Fig. 4
figure4

The NNMT-related nomogram developed from GSE9891 dataset. The nomogram illustrated that NNMT had a larger contribution to OS than debulking status

Fig. 5
figure5

Calibration plots of the NNMT-related nomogram to predict OS. (A-C) Calibration plots of the NNMT-related nomogram to predict OS at 1 year (a), 3 years (b), and 5 years (c) in GSE9891 dataset. d-f Calibration plots of the NNMT-related nomogram to predict OS at 1 year (d), 3 years (e), and 5 years (f) in TCGA dataset

The influence of NNMT expression on bevacizumab response

Then, we explore whether NNMT expression was predictive of response to bevacizumab usding GSE140082 dataset. Interestingly, it was found that bevacizumab conferred significant improvements in OS for patients with low NNMT expression (Fig. 6a, HR: 0.56, 95%CI: 0.31–0.99, Log-rank P = 0.049). In contrast, patients with high NNMT expression didn’t benefit from bevacizumab treatment significantly (Fig. 6b, HR: 0.85, 95%CI: 0.48–1.49, Log-rank P = 0.561).

Fig. 6
figure6

The association of NNMT expression with bevacizumab response in ovarian cancer patients. a Bevacizumab conferred significant improvements in OS for patients with low NNMT expression (HR: 0.56, 95%CI: 0.31–0.99, Log-rank P = 0.049). b Patients with high NNMT expression didn’t benefit from bevacizumab treatment significantly (HR: 0.85, 95%CI: 0.48–1.49, Log-rank P = 0.561)

The correlations of NNMT expression with the expression of genes involved in Warburg effect

Finally, we explore whether NNMT expression was correlated with the expression of genes (hexokinase 2 (HK2), LDHA, and PGAM1) involved in Warburg effect. Interestingly, our results suggested that NNMT expression was positively correlated with LDHA (Fig. 7a, r = 0.347, P < 0.001) and PGAM1 (Fig. 7b, r = 0.38, P < 0.001) expression, but not with HK2 expression (Fig. 7c, r = − 0.01, P = 0.905). The positive correlations of NNMT expression with the expression of LDHA (Fig. 7d, r = 0.15, P = 0.003) and PGAM1 (Fig. 7e, r = 0.30, P < 0.001) were confirmed in GSE140082 dataset. LDHA expression was not associated with bevacizumab response in ovarian cancer patients (Fig. 8a, Fig. 8b). However, bevacizumab conferred significant improvements in OS for patients with low PGAM1 expression (Fig. 8c, HR: 0.34, 95%CI: 0.12–0.94, Log-rank P = 0.037). In contrast, patients with high PGAM1 expression didn’t benefit from bevacizumab treatment significantly (Fig. 8d, HR: 0.80, 95%CI: 0.52–1.24, Log-rank P = 0.325).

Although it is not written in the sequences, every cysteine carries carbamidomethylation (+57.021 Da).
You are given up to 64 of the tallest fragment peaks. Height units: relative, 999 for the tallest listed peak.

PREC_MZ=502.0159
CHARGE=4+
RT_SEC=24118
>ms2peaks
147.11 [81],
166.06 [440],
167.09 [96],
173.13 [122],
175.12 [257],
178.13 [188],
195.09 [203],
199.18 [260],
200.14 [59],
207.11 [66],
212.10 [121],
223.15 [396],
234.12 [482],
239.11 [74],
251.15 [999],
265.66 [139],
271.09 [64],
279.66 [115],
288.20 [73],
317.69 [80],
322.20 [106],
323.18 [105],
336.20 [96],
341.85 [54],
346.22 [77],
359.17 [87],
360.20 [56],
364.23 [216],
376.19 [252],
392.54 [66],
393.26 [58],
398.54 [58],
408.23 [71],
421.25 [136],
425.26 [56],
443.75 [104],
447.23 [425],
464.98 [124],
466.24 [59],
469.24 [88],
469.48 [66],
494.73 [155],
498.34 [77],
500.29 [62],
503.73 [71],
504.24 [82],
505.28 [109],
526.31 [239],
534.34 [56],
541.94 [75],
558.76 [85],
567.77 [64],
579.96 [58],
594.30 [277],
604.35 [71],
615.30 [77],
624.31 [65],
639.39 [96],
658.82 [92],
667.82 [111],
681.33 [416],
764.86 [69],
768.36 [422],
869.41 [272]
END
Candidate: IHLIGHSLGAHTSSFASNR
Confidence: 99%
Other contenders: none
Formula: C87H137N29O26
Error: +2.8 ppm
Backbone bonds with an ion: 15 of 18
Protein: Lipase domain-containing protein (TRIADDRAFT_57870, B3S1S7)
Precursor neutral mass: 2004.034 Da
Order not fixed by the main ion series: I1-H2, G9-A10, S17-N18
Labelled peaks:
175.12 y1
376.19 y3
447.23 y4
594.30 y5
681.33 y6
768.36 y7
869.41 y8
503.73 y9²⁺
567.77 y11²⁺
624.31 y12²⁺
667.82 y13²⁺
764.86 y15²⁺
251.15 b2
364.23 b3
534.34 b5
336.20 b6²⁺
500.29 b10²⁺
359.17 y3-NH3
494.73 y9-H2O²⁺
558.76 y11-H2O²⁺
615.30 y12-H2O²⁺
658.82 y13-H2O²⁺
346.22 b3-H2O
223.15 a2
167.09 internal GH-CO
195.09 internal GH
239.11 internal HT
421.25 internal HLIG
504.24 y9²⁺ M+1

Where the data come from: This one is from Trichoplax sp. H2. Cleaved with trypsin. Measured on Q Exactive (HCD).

Fig. 7
figure7

The correlations of NNMT expression with the expression of LDHA, PGAM1, and HK2. (A, B, C) The correlation of NNMT expression with LDHA expression (a), PGAM1 expression (b), and HK2 expression (c) in GSE9891 dataset. d, e, f The correlation of NNMT expression with LDHA expression (D), PGAM1 expression (e), and HK2 expression (f) in GSE140082 dataset

Fig. 8
figure8

The associationS of LDHA and PGAM1 expression with bevacizumab response in ovarian cancer patients. a, b Bevacizumab conferred no significant improvements in OS for patients with both low LDHA expression (a) () and high LDHA expression (b) (). c Bevacizumab conferred significant improvements in OS for patients with low PGAM1 expression (HR: 0.34, 95%CI: 0.12–0.94, Log-rank P = 0.037). d Patients with high PGAM1 expression didn’t benefit from bevacizumab treatment significantly (HR: 0.80, 95%CI: 0.52–1.24, Log-rank P = 0.325)

Discussion